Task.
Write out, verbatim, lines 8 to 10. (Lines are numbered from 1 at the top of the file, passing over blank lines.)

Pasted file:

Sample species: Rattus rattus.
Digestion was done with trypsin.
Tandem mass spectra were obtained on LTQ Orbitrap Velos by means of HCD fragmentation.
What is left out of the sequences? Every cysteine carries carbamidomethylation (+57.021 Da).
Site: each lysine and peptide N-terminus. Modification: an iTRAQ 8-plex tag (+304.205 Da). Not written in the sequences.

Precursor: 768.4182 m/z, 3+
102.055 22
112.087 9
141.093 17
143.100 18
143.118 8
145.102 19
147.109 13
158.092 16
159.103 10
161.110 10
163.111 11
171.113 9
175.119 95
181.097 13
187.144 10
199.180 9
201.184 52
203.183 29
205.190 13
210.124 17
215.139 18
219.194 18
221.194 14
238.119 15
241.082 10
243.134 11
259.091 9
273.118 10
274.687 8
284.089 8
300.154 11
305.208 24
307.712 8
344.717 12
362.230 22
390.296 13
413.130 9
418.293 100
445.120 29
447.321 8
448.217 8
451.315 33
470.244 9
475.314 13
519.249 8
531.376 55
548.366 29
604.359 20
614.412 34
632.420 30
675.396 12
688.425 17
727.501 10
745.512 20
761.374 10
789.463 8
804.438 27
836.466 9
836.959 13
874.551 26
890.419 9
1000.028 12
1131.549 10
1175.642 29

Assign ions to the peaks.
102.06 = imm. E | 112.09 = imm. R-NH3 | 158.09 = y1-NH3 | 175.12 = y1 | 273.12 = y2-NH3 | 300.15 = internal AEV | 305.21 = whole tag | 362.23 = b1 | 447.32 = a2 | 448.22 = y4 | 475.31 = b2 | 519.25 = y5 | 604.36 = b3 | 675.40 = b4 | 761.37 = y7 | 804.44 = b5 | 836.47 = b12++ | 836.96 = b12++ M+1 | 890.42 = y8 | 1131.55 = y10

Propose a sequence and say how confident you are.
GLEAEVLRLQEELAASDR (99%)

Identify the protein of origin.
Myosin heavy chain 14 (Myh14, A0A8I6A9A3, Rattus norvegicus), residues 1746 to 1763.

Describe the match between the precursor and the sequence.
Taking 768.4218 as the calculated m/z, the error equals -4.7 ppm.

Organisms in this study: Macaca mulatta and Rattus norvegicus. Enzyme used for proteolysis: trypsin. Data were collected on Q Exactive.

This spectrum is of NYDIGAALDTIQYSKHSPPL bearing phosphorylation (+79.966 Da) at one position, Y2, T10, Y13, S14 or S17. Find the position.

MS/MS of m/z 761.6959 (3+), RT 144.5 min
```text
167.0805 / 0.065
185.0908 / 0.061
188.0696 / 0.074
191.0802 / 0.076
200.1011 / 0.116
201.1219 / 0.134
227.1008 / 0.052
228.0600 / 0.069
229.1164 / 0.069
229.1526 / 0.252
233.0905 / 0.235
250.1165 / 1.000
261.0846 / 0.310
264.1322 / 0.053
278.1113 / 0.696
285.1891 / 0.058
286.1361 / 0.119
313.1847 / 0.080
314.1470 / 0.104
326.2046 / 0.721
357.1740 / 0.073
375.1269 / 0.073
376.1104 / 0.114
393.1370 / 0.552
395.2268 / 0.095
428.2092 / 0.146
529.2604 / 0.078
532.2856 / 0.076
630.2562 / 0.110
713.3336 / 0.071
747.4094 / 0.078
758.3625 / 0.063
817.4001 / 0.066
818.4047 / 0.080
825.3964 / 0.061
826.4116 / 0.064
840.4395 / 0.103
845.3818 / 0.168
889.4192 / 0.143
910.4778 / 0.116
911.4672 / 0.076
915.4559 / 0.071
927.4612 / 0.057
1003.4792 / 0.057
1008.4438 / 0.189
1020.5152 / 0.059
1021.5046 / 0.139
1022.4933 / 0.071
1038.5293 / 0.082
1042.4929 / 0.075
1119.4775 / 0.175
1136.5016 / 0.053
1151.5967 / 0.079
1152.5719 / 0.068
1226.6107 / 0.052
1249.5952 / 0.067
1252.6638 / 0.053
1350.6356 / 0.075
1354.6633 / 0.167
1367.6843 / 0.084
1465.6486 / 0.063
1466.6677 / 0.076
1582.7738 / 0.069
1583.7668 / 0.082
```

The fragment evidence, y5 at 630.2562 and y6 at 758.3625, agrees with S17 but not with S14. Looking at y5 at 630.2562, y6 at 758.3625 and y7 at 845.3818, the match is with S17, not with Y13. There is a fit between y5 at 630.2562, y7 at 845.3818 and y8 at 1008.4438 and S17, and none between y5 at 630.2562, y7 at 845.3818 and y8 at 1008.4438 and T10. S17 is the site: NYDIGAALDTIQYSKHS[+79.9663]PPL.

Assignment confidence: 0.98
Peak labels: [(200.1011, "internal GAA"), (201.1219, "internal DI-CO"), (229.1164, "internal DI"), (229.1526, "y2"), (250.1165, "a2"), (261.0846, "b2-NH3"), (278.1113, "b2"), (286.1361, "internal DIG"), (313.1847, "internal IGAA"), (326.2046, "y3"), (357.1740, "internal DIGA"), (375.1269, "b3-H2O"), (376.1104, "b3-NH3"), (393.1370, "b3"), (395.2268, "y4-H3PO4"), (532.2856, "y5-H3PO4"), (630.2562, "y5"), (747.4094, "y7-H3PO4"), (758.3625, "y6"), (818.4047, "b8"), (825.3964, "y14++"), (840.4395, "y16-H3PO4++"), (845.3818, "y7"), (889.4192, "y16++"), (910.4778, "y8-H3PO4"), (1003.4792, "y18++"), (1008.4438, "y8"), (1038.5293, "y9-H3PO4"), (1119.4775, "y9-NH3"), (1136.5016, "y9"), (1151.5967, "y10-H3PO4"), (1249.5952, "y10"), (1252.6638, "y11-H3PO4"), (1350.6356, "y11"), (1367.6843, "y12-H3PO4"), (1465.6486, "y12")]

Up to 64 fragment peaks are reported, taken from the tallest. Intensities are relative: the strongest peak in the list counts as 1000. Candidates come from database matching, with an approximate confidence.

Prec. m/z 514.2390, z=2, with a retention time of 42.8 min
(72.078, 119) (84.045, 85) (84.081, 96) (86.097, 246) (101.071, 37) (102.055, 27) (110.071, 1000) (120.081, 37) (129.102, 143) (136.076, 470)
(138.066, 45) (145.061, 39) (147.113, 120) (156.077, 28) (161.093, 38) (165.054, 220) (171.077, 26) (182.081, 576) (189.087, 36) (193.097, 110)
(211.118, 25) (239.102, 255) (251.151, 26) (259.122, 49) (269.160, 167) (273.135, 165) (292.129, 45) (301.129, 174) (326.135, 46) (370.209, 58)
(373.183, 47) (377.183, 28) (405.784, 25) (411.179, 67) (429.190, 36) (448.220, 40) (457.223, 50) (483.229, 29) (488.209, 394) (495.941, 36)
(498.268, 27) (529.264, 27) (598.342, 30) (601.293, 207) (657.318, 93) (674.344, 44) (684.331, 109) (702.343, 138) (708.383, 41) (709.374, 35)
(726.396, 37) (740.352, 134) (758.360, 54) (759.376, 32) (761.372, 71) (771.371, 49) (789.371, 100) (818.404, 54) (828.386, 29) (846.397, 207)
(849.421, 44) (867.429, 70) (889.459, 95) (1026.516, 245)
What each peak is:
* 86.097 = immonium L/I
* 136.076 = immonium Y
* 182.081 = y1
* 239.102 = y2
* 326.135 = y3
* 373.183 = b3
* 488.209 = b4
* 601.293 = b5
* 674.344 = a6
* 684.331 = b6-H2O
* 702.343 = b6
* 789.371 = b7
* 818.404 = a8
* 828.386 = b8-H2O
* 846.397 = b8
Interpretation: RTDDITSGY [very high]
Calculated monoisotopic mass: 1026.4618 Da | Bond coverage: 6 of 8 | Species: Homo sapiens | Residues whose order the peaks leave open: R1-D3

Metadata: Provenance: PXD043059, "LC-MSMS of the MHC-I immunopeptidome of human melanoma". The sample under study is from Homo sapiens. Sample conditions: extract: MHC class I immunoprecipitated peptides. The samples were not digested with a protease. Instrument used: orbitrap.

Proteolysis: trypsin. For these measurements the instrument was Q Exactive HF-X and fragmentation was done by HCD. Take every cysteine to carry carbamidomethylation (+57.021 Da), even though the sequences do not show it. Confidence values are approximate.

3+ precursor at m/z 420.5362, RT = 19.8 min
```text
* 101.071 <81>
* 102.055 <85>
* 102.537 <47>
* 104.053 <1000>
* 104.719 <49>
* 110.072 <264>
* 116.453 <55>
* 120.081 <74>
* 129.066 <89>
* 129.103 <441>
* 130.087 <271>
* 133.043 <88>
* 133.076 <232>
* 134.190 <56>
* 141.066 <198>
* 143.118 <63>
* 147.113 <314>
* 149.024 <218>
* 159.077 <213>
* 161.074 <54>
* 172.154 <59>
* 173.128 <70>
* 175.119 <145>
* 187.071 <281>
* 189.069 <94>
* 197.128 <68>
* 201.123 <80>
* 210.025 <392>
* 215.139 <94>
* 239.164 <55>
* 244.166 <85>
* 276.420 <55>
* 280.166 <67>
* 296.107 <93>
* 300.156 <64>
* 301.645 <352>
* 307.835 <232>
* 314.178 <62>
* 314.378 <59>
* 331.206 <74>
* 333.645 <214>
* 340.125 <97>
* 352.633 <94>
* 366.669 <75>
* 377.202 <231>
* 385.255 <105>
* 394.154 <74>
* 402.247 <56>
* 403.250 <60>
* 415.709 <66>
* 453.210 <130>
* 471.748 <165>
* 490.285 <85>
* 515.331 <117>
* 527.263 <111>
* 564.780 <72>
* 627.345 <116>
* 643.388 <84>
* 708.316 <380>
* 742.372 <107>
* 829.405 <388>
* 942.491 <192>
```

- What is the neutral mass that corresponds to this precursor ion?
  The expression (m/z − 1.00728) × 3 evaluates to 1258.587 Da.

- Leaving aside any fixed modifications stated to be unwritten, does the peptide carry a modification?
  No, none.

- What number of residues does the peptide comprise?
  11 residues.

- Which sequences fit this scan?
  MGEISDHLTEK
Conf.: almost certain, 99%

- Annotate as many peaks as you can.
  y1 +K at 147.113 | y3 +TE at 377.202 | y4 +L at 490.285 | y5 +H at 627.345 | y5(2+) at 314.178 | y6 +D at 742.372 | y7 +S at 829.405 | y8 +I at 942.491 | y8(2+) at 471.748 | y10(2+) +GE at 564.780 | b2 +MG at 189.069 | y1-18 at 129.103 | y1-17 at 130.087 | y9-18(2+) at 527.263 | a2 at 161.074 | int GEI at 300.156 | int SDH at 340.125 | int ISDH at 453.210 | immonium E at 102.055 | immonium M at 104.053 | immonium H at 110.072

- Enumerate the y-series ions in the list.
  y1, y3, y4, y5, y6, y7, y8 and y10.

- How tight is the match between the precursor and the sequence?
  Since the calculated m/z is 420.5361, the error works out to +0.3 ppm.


112.087 9
141.093 17
143.100 18